In early March 2016, Bharti Airtel signed a definitive agreement with Videocon Telecommunications Limited (VTL) to acquire the right to use the latter’s 2×5 MHz block of spectrum in the 1800 MHz band in six circles – Bihar, Haryana, Madhya Pradesh, Uttar Pradesh (East), Uttar Pradesh (West) and Gujarat. The deal is valued at Rs 44.28 billion, which, as per the HDFC Bank Investment Advisory Group, is about 1.8 times the last determined auction price adjusted for the life of the spectrum. VTL won the spectrum in the 2012 auction and it is valid up to December 18, 2032.
Within a month of closing the deal with Videocon, Airtel signed another similar definitive agreement with Aircel and its subsidiaries, Dishnet Wireless Limited and Aircel Cellular Limited, to acquire the right to use 20 MHz in the 2300 band in eight circles. These are Tamil Nadu (including Chennai), Bihar, Jammu & Kashmir, West Bengal, Assam, Northeast, Andhra Pradesh and Odisha. The deal is worth Rs 35 billion. The spectrum, which can be used to service a 4G LTE network, is valid till September 20, 2030. However, the transfer of the right to use (4G spectrum) in Andhra Pradesh and Odisha is subject to the revision of spectrum caps with the upcoming auction to be conducted by the Department of telecommunications .
Given that 4G spectrum is critical for the next phase of expansion as mobile data increasingly replaces voice as the main growth driver for mobile operators, these two acquisitions are being seen in a positive light for Airtel as it extends its 4G footprint across all circles, making it a pan-Indian 4G operator.
The deal is significant for Airtel as it will help the operator gain a stronger foothold in the market, which is witnessing heightened competition in the data space. While Airtel had 3G coverage in all the six circles where it has enhanced its spectrum holding through this transaction, it did not have 4G capability in five of these circles. Post the acquisition, Airtel has increased its 4G-capable spectrum portfolio to 19 of the 22 telecom circles in the country.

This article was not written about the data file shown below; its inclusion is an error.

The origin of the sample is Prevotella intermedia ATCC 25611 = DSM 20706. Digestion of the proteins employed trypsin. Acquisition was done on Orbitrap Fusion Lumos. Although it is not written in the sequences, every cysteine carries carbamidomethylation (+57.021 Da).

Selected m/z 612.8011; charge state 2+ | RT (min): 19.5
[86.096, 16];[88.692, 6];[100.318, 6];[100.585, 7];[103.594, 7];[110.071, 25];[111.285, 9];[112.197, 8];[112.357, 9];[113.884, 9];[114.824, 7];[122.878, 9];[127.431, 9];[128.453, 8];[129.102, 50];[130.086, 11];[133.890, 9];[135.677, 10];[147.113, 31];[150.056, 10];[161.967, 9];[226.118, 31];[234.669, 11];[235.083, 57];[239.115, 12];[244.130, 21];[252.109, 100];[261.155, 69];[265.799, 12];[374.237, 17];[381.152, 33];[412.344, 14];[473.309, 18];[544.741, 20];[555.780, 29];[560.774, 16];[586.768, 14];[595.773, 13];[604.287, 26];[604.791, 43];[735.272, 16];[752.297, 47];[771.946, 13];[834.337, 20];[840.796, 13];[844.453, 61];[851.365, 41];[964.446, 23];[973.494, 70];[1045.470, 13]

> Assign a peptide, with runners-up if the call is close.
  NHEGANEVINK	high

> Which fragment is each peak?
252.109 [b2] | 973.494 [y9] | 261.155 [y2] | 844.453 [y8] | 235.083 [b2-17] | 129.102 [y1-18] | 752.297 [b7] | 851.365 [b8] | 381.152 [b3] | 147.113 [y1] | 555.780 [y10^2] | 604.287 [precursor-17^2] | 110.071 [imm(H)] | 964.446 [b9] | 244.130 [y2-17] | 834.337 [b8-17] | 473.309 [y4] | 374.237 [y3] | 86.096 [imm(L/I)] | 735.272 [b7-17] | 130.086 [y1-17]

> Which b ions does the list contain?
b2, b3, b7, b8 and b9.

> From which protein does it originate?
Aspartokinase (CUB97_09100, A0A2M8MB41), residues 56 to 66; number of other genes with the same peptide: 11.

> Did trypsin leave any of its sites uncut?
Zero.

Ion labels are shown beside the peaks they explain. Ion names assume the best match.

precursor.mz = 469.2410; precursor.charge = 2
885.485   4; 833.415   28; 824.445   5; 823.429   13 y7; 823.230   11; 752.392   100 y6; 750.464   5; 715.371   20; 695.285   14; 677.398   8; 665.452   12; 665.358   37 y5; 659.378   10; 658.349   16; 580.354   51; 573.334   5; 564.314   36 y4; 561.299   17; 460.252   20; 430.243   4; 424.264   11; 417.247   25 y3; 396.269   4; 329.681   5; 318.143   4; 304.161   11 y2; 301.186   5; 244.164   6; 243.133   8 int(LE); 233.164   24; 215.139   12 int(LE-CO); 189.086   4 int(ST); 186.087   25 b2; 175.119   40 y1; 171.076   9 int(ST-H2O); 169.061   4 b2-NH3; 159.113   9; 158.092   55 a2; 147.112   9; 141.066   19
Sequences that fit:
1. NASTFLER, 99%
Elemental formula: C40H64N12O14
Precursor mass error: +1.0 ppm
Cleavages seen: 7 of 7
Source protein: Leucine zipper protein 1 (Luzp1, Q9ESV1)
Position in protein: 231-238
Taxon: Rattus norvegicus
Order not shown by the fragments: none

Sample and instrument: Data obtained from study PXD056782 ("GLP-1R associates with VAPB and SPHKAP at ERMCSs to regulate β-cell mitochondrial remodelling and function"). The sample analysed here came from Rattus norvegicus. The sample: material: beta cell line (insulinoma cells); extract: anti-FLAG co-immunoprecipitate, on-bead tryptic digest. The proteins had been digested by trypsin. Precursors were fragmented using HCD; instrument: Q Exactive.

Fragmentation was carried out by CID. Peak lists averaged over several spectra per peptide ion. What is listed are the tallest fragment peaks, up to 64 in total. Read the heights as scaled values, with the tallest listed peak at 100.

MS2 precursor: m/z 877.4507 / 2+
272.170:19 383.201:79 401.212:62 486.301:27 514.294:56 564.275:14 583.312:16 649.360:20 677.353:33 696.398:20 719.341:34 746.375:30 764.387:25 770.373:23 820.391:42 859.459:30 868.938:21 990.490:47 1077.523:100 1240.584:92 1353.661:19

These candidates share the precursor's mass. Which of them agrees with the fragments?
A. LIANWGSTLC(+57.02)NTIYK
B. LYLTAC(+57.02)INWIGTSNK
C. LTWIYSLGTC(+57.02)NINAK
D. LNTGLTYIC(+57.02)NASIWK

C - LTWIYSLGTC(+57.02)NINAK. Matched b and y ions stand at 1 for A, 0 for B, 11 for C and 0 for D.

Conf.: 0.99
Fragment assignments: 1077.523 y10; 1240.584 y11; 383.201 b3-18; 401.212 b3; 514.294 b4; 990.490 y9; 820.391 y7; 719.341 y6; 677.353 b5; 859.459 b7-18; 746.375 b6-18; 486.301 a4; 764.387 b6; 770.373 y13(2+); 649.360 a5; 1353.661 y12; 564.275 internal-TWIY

Apart from the significant quantum of 4G spectrum that Airtel will acquire, the operator will get around 7 million existing customers (through mobile number portability) on Videocon’s network, as the latter is likely to close its business in these circles.
However, the cost of the deal will add to Airtel’s capex plans. The operator had already spent about $1.7 billion during 2015-16 (as of December 2015), with a total capex guidance of $2.4 billion-$2.5 billion for India and South Asia for the entire year. Its net debt, which stood at
Rs 788 billion as of December 2015, may also increase as a result of the deal. However, some experts are of the view that Airtel may fund this acquisition from the planned sale of its operations in some African countries.
Airtel was the first to start 4G services in the 2300 MHz band, in 2012. It stepped up its roll-outs in the past few months, expanding to more than 430 cities and towns across 14 circles, anticipating competition from Reliance Jio Infocomm Limited (RJIL), which is expected to soft-launch its 4G services shortly and start wider commercial operations by December 2016.
In comparison, Aircel has barely met its roll-out obligations. Its 4G networks are functional in Tamil Nadu, Andhra Pradesh, Bihar, Odisha, Assam and Jammu & Kashmir for enterprise customers only.
The deal is, therefore, beneficial for both companies. Following the deal with Aircel, Bharti’s 2300 MHz spectrum holding will increase to 170 MHz from 80 MHz, while its spectrum-holding market share will rise from 18.2 per cent to 38.6 per cent.
This deal with Aircel, in addition to that with Videocon, will enable Bharti Airtel to give stiff competition to RJIL, which has access to 4G spectrum in all 22 telecom circles. Vodafone India and Idea Cellular have 4G spectrum in 5 and 12 circles respectively.
For Aircel, the deal will help it pare debt and thereby fulfil a precondition for its merger with RCOM. Aircel is required to reduce about Rs 40 billion of its Rs 180 billion debt before it can merge with RCOM.
Effect on the industry
An important fact that emerges from this transaction is that operators are willing to pay significant premiums to acquire 4G spectrum. This shows the growing importance that operators are giving to 4G services to drive the next phase of growth. In addition, the deal with Videocon is expected to impact the upcoming spectrum auction. According to some industry experts, it is likely to bring down competition in the 1800 MHz band, as Airtel is expected to be out of the race for spectrum in this band in these six circles. As a result, bidding will be less fierce than that witnessed in the previous auction.
Meanwhile, the spectrum auction this year will be driven more by strategic decisions than by the need for survival in the market as operators now have additional ways of acquiring spectrum. Spectrum sharing and trading, which was approved by the government in September 2015, have spurred consolidation in the highly competitive Indian telecom industry. Apart from the Airtel-Videocon deal, RJIL and RCOM have signed a spectrum sharing deal. State-run Bharat Sanchar Nigam Limited is also reportedly in talks with Airtel and Idea Cellular for spectrum sharing.
With stressed balance sheets and stiff competition in the industry, more operators are expected to share and/or trade spectrum in order to monetise their existing assets.